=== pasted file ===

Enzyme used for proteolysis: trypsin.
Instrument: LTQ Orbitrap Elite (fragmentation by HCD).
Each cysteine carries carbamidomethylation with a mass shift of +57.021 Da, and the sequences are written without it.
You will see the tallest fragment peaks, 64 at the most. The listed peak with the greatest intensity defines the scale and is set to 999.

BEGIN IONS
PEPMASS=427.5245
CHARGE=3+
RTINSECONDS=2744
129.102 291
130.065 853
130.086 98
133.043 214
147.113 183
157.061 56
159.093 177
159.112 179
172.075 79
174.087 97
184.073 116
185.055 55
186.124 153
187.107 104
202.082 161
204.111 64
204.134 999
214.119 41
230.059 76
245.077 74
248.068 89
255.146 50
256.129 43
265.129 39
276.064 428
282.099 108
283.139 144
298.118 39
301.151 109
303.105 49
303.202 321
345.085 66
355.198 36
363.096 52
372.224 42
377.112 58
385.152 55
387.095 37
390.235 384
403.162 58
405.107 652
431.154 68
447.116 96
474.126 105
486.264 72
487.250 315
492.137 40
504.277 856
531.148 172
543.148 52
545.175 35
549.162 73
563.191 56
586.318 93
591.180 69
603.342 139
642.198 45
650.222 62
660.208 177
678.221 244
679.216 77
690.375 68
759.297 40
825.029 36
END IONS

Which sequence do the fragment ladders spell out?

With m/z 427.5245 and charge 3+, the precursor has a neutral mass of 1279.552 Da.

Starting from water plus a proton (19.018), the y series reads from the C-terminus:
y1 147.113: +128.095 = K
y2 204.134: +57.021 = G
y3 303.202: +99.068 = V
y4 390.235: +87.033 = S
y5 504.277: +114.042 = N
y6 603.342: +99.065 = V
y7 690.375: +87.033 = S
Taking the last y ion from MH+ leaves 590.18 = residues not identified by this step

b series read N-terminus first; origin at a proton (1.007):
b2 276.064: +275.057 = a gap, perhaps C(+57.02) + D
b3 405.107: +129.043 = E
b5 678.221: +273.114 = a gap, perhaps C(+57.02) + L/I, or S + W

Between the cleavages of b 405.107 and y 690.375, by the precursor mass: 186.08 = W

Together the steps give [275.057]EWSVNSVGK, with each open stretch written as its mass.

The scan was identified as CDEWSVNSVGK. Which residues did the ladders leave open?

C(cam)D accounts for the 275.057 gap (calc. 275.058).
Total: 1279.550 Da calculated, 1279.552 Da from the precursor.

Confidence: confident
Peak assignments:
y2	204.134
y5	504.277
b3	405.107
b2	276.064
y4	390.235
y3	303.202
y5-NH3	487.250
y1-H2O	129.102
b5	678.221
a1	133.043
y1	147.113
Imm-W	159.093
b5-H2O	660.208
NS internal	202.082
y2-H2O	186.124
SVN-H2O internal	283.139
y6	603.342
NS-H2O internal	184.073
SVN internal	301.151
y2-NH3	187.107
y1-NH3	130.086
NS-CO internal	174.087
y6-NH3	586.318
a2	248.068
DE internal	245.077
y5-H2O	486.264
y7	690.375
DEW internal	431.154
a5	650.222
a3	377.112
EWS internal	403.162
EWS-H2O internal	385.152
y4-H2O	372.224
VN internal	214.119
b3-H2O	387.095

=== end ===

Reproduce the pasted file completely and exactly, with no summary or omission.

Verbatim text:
Enzyme used for proteolysis: trypsin.
Instrument: LTQ Orbitrap Elite (fragmentation by HCD).
Each cysteine carries carbamidomethylation with a mass shift of +57.021 Da, and the sequences are written without it.
You will see the tallest fragment peaks, 64 at the most. The listed peak with the greatest intensity defines the scale and is set to 999.

BEGIN IONS
PEPMASS=427.5245
CHARGE=3+
RTINSECONDS=2744
129.102 291
130.065 853
130.086 98
133.043 214
147.113 183
157.061 56
159.093 177
159.112 179
172.075 79
174.087 97
184.073 116
185.055 55
186.124 153
187.107 104
202.082 161
204.111 64
204.134 999
214.119 41
230.059 76
245.077 74
248.068 89
255.146 50
256.129 43
265.129 39
276.064 428
282.099 108
283.139 144
298.118 39
301.151 109
303.105 49
303.202 321
345.085 66
355.198 36
363.096 52
372.224 42
377.112 58
385.152 55
387.095 37
390.235 384
403.162 58
405.107 652
431.154 68
447.116 96
474.126 105
486.264 72
487.250 315
492.137 40
504.277 856
531.148 172
543.148 52
545.175 35
549.162 73
563.191 56
586.318 93
591.180 69
603.342 139
642.198 45
650.222 62
660.208 177
678.221 244
679.216 77
690.375 68
759.297 40
825.029 36
END IONS

Which sequence do the fragment ladders spell out?

With m/z 427.5245 and charge 3+, the precursor has a neutral mass of 1279.552 Da.

Starting from water plus a proton (19.018), the y series reads from the C-terminus:
y1 147.113: +128.095 = K
y2 204.134: +57.021 = G
y3 303.202: +99.068 = V
y4 390.235: +87.033 = S
y5 504.277: +114.042 = N
y6 603.342: +99.065 = V
y7 690.375: +87.033 = S
Taking the last y ion from MH+ leaves 590.18 = residues not identified by this step

b series read N-terminus first; origin at a proton (1.007):
b2 276.064: +275.057 = a gap, perhaps C(+57.02) + D
b3 405.107: +129.043 = E
b5 678.221: +273.114 = a gap, perhaps C(+57.02) + L/I, or S + W

Between the cleavages of b 405.107 and y 690.375, by the precursor mass: 186.08 = W

Together the steps give [275.057]EWSVNSVGK, with each open stretch written as its mass.

The scan was identified as CDEWSVNSVGK. Which residues did the ladders leave open?

C(cam)D accounts for the 275.057 gap (calc. 275.058).
Total: 1279.550 Da calculated, 1279.552 Da from the precursor.

Confidence: confident
Peak assignments:
y2	204.134
y5	504.277
b3	405.107
b2	276.064
y4	390.235
y3	303.202
y5-NH3	487.250
y1-H2O	129.102
b5	678.221
a1	133.043
y1	147.113
Imm-W	159.093
b5-H2O	660.208
NS internal	202.082
y2-H2O	186.124
SVN-H2O internal	283.139
y6	603.342
NS-H2O internal	184.073
SVN internal	301.151
y2-NH3	187.107
y1-NH3	130.086
NS-CO internal	174.087
y6-NH3	586.318
a2	248.068
DE internal	245.077
y5-H2O	486.264
y7	690.375
DEW internal	431.154
a5	650.222
a3	377.112
EWS internal	403.162
EWS-H2O internal	385.152
y4-H2O	372.224
VN internal	214.119
b3-H2O	387.095